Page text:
In the wake of recent gun violence, President Trump is still calling for action although he appears to be moving his support from expanded background checks to the idea of red flag laws.
And he isn't alone in his support.
According to a new report from NPR, 77 percent of Americans support red flag laws when initiated by the person's family; that includes 70 percent of Republicans and 60 percent of gun owners.
Red Flag Laws or Extreme Risk Protection Orders allow police or family members to go to court requesting guns be temporarily confiscated from people seen as a threat to themselves or others.
Sixteen states including the District of Columbia already have some form of the law on the books.
"People have to remember, however, that there is a mental illness problem," the president said at a recent rally.
"It's not the gun that pulls the trigger, it's the person holding the gun," he continued.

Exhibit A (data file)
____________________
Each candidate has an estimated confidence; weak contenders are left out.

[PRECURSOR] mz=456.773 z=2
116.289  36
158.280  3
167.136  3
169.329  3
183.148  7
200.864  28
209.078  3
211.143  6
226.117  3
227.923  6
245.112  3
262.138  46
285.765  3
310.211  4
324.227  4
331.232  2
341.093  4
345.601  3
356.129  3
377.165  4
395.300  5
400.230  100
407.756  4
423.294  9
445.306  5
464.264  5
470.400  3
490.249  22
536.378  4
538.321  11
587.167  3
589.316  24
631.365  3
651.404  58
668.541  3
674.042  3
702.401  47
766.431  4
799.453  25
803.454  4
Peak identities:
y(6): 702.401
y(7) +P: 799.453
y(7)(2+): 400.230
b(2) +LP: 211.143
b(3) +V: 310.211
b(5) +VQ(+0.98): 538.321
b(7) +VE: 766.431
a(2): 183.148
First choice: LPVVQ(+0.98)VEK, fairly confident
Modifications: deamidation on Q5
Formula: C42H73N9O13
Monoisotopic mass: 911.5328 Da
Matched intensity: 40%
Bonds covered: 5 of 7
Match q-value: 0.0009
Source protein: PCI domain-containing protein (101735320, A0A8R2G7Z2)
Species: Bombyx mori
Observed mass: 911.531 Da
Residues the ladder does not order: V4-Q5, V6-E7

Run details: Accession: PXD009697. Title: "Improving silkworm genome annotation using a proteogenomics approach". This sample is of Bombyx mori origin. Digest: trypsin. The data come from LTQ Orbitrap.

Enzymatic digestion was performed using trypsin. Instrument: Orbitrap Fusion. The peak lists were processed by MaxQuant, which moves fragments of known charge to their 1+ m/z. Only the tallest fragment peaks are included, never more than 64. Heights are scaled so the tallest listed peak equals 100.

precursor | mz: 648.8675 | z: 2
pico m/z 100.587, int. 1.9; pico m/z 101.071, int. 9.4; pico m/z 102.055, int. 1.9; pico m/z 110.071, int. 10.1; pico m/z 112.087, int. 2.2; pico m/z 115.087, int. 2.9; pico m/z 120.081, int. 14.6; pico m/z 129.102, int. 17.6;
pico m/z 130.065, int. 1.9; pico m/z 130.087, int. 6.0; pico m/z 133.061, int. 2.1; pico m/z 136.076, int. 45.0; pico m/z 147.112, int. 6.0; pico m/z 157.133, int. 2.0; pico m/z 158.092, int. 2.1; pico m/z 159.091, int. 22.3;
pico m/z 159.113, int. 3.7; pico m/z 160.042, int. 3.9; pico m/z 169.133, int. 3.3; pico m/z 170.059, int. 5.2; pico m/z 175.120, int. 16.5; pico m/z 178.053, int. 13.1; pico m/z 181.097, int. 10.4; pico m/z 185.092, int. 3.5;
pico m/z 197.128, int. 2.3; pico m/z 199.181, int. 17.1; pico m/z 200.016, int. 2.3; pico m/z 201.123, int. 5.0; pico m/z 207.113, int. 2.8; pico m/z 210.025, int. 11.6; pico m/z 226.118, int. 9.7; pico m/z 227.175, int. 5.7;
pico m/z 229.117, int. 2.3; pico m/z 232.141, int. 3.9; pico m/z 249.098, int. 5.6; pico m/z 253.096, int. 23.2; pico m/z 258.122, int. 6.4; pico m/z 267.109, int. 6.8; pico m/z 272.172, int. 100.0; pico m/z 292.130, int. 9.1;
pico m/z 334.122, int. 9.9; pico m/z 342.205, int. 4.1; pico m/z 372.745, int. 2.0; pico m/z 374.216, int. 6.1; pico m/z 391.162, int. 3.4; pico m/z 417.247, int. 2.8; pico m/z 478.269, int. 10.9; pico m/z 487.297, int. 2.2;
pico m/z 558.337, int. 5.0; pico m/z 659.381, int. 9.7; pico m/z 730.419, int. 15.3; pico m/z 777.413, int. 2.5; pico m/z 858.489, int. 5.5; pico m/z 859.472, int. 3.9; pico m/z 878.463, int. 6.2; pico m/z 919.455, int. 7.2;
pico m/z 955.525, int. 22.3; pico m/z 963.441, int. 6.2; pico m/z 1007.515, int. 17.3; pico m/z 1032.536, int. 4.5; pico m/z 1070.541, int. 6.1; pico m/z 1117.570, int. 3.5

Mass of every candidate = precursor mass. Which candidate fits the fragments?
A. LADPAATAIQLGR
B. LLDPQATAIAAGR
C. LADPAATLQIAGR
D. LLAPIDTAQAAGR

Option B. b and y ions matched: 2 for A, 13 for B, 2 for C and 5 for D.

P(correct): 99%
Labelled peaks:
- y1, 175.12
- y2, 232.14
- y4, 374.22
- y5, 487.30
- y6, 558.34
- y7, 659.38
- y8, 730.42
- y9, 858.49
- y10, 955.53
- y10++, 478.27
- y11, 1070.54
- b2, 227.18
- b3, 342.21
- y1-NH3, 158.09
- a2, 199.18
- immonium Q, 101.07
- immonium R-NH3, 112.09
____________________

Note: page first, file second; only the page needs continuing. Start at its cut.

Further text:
While Jim Granados of the American Psychological Association supports the laws, he adds mental health and violent behavior aren't necessarily connected.
"The issue of gun violence is complex but we know that the best predictor of violence is past violence. And so, putting mental illness as a cause of the problem is inaccurate and simplistic," he explained.
Regardless, critics maintain the laws violate both the Second Amendment and the right to due process.
The problem with Red Flag laws is you’re guilty until proven innocent.
It’s the same inverted standard that Bob Mueller tried to apply to President Trump.
But that’s not how justice works in our great country.https://t.co/kDUy0IUFyx
— Rep. Jim Jordan (@Jim_Jordan) August 16, 2019
"The problem with Red Flag laws is you're guilty until proven innocent," tweeted Rep. Jim Jordan, (R-Ohio)
Senators Lindsey Graham (R-SC), and Richard Blumenthal (D-CT) have a bill aimed at encouraging states to adopt red flag laws but Democrats, including Minority Leader Chuck Schumer, say red flag laws alone are a cop-out.